The court found the taxpayer understated his hours spent as an employee based on time sheets he submitted to his employer, and overstated the hours spent on the real estate based on a calendar the court found to be neither contemporaneous nor credible.

Another important and often overlooked rule relates to the personal services performed as an employee. Personal services performed as an employee aren’t treated as performed in real property trades or business, unless the employee is a 5% owner of the employer.

Furthermore, the employee isn’t a 5% owner at all times during the tax year, only the personal services performed during the period the employee is a 5% owner are treated as performed in a real property trade or business.

Here is another example, Carol is a full-time real estate property manager, employed by a corporation in which she owns a 50% interest. This interest satisfies the 5% owner requirement. Moreover, real estate management activities qualify as a real property trade or business. Hence, Carol’s activities as a real estate manager are treated as personal services performed in a real property trade or business.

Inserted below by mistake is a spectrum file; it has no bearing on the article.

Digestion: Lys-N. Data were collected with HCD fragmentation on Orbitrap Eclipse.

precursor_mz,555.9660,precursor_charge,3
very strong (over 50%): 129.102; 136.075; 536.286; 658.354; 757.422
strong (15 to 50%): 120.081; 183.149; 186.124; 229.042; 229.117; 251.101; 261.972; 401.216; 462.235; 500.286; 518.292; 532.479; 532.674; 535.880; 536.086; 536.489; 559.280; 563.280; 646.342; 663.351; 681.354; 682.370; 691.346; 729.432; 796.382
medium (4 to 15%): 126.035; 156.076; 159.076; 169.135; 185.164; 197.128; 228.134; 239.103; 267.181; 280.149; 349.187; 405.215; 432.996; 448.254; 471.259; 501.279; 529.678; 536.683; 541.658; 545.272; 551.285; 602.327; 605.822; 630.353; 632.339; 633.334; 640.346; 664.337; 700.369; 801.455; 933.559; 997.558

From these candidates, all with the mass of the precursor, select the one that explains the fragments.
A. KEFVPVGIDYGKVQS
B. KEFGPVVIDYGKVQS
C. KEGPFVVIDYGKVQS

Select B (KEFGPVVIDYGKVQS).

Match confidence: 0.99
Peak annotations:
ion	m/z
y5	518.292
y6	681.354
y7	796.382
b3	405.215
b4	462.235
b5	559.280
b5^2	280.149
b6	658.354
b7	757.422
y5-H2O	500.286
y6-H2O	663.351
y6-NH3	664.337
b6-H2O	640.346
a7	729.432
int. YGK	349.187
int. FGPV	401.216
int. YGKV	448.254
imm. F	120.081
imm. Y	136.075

If Carol owned no interest in the corporation employing her, her activities as a real estate property manager would not be treated as personal services performed in a real property trade or business.

Being a real estate professional brings many wonderful tax benefits. In addition to treating rental real estate losses as non-passive, the overall income from rental real estate will not be subject to the new 3.8% tax on investment income.

However, one has to be very careful to evaluate their situation and assess whether or not they are a real estate professional. And as usual, the State of California does not conform to the real estate professional rule, therefore, for California purposes all rental real estate income (or loss) is passive.